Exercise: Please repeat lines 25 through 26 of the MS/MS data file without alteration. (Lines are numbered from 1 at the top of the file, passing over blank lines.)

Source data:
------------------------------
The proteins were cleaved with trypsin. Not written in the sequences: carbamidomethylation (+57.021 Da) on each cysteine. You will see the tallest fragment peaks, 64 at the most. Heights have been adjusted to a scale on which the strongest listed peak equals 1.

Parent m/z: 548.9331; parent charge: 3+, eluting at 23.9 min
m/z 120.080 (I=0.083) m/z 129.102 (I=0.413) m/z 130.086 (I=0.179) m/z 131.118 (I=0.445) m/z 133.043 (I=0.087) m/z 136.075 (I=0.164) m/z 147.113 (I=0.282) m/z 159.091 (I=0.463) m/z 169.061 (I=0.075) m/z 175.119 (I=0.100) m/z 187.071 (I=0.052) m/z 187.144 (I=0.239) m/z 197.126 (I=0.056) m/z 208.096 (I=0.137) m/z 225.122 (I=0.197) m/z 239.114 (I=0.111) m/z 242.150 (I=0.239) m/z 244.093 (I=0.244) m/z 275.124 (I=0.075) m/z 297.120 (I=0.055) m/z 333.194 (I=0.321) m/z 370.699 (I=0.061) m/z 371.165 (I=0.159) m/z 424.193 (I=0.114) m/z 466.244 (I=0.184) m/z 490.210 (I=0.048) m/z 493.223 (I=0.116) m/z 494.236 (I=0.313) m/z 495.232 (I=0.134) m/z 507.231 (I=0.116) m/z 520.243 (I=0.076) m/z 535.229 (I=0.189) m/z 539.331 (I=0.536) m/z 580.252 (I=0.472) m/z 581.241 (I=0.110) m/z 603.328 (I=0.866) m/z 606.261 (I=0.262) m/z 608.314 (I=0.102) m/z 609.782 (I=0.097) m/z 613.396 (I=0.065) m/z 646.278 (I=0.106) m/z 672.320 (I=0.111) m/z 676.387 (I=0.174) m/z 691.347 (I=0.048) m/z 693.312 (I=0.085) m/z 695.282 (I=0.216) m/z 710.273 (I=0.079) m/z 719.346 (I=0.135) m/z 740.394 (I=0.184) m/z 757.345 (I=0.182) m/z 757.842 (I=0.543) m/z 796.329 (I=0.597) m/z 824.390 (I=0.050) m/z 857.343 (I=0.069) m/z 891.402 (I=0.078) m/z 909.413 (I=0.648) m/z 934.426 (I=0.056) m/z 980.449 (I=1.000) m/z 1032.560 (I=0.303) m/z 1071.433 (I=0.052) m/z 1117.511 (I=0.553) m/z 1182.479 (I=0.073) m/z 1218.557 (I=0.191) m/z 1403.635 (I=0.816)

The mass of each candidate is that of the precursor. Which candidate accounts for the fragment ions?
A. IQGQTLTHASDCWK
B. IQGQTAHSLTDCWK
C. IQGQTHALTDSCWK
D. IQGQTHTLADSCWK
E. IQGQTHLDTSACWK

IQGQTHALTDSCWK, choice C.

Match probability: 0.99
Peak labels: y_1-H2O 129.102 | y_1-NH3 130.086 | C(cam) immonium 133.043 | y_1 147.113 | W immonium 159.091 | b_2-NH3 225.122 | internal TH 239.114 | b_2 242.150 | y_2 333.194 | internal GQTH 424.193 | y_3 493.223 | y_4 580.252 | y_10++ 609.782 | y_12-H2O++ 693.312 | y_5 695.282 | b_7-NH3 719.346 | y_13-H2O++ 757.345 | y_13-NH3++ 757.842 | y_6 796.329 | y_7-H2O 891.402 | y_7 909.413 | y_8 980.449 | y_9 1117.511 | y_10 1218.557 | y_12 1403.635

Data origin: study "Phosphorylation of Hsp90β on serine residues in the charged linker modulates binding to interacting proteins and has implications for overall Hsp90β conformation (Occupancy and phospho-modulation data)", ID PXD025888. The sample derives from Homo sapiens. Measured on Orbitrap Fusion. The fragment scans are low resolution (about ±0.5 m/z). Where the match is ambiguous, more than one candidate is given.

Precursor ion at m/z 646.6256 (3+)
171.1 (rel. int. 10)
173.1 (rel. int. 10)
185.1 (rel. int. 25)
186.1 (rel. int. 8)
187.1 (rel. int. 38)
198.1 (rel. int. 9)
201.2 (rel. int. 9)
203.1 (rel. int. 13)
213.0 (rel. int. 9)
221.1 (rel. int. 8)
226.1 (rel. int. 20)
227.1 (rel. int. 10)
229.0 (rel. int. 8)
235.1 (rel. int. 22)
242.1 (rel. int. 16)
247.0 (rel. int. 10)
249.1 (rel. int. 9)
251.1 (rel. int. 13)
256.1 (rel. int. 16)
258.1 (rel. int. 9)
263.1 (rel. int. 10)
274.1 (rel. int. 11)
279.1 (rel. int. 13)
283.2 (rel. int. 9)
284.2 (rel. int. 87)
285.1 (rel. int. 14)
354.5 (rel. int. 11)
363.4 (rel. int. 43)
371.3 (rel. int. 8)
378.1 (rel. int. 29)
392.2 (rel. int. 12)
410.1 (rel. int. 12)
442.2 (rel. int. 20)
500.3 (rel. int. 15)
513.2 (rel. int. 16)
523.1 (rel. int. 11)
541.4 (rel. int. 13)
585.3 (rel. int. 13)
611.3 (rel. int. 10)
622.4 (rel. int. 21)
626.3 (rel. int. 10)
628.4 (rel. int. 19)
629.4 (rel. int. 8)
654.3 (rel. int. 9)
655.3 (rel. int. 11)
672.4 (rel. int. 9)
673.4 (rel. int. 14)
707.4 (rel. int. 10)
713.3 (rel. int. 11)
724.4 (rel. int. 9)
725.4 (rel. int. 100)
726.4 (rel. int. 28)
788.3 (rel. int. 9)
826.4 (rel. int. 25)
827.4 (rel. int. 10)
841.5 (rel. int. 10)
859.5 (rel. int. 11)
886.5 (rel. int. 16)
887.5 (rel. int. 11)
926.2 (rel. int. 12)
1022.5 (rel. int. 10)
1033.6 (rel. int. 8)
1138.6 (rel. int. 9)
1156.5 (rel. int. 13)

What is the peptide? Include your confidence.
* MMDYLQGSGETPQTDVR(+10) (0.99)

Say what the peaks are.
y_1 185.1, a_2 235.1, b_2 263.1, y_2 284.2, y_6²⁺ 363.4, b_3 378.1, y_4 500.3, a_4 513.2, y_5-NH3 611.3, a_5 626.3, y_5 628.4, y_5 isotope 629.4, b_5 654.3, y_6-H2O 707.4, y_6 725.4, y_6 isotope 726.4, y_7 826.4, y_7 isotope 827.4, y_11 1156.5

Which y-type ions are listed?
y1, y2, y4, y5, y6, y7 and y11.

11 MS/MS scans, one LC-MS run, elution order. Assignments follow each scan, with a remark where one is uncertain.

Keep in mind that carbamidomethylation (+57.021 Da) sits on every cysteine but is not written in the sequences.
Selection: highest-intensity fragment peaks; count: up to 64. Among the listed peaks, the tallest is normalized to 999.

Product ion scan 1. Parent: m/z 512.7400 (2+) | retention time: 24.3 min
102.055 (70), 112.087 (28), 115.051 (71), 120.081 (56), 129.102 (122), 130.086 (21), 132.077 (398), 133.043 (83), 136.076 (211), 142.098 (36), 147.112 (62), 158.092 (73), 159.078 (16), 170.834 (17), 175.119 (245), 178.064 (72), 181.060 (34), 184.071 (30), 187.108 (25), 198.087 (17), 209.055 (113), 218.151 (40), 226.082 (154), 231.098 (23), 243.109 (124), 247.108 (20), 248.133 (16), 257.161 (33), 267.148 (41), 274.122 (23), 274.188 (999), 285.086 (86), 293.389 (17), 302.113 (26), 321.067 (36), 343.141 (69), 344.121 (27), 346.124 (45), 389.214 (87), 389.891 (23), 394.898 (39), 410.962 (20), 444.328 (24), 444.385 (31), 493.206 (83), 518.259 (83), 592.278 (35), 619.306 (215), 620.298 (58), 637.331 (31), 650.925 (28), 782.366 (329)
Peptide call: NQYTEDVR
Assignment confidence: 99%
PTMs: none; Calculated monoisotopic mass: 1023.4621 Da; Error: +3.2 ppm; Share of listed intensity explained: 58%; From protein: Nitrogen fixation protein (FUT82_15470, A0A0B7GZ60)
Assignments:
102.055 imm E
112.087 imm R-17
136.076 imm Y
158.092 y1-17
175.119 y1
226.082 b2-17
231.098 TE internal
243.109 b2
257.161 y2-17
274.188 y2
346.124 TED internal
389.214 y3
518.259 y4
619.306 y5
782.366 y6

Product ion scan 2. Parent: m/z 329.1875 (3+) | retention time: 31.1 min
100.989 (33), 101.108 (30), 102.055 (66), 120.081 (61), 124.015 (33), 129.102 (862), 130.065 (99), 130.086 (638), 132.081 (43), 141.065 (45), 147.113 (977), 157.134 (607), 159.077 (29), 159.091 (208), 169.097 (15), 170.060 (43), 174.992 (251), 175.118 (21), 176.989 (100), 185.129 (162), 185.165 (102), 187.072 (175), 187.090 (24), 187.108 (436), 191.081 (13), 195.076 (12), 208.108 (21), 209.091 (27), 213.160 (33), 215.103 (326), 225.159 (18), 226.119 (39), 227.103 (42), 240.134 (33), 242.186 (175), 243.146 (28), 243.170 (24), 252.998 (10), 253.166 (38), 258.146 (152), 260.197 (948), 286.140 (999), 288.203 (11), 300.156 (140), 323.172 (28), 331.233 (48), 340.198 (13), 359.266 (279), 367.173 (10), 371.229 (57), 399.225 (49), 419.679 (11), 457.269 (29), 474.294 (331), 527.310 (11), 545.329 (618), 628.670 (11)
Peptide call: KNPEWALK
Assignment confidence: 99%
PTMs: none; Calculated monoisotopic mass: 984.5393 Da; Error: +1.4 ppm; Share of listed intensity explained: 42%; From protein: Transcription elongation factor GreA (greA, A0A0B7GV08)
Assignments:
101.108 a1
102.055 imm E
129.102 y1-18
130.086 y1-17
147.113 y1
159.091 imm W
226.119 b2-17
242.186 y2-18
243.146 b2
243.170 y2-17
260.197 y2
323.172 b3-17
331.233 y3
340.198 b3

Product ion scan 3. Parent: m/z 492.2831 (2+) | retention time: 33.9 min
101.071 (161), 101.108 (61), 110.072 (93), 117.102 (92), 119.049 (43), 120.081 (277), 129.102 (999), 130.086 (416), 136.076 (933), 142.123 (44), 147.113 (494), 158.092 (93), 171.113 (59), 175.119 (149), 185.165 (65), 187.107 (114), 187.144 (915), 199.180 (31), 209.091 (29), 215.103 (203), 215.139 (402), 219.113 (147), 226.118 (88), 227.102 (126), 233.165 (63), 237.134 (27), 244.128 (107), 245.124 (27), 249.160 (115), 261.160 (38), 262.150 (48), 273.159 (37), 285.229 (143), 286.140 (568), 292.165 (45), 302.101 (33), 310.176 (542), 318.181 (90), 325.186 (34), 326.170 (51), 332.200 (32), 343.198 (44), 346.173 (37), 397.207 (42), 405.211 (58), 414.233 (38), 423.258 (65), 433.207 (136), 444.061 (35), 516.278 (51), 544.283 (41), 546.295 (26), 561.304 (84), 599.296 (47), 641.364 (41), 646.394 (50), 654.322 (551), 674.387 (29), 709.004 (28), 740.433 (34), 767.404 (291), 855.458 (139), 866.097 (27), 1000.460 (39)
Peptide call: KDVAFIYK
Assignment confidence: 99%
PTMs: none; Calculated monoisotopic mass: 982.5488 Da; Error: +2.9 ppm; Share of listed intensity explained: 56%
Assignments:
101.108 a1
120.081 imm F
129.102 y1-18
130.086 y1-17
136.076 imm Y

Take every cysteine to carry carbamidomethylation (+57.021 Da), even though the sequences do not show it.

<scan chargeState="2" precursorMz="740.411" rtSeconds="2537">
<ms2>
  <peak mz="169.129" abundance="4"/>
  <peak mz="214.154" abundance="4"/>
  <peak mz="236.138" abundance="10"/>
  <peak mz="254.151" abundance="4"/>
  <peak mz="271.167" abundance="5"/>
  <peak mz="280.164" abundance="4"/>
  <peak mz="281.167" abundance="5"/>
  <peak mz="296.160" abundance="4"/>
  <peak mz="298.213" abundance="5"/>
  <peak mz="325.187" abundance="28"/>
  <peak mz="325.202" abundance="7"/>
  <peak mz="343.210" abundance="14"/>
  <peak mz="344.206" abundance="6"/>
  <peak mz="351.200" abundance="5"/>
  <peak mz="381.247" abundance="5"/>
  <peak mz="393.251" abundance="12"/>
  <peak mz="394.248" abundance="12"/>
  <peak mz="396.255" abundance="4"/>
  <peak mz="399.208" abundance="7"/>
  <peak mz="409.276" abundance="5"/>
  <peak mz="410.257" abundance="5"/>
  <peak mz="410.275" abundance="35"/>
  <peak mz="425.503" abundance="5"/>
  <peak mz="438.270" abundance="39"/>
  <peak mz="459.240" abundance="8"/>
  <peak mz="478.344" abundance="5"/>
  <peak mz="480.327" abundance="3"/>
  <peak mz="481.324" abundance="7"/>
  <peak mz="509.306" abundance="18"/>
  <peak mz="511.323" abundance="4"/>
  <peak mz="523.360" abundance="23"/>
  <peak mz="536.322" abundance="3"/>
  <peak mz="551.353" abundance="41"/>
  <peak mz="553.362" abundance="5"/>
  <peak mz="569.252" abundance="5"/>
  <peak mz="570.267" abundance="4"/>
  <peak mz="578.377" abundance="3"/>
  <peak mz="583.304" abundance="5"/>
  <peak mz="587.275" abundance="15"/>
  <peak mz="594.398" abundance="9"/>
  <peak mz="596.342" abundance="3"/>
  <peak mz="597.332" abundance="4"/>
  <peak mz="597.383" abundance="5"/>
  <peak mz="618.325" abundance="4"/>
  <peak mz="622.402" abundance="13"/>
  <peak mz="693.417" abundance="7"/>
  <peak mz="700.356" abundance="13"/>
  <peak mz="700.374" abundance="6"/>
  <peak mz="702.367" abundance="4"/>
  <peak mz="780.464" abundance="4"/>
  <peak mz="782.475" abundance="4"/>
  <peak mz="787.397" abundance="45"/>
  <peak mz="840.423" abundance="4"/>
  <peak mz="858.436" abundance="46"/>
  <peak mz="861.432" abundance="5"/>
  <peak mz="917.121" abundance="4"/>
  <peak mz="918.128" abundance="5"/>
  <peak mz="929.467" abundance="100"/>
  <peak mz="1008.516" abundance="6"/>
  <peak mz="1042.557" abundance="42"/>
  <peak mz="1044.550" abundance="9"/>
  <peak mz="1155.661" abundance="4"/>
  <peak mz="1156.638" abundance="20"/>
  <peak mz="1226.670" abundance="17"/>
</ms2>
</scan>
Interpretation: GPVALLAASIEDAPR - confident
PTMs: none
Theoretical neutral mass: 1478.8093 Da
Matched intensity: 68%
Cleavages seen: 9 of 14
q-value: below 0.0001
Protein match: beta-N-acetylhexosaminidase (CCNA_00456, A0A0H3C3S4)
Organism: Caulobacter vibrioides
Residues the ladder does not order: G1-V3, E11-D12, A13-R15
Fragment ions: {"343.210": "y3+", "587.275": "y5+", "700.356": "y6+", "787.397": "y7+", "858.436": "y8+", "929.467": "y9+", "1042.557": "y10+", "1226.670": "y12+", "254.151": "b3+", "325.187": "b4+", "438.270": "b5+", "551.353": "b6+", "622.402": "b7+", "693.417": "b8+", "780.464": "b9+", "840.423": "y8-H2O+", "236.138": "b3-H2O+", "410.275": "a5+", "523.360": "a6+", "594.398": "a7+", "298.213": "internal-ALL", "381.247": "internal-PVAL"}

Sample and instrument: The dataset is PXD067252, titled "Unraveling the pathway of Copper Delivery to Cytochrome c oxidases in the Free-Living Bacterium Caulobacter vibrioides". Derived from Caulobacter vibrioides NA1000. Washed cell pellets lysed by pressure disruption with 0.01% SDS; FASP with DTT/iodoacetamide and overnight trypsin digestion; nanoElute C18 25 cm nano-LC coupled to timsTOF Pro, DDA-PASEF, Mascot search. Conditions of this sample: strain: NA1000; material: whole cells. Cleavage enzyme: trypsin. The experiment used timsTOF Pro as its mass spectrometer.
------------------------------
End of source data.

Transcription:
226.1 (rel. int. 20)
227.1 (rel. int. 10)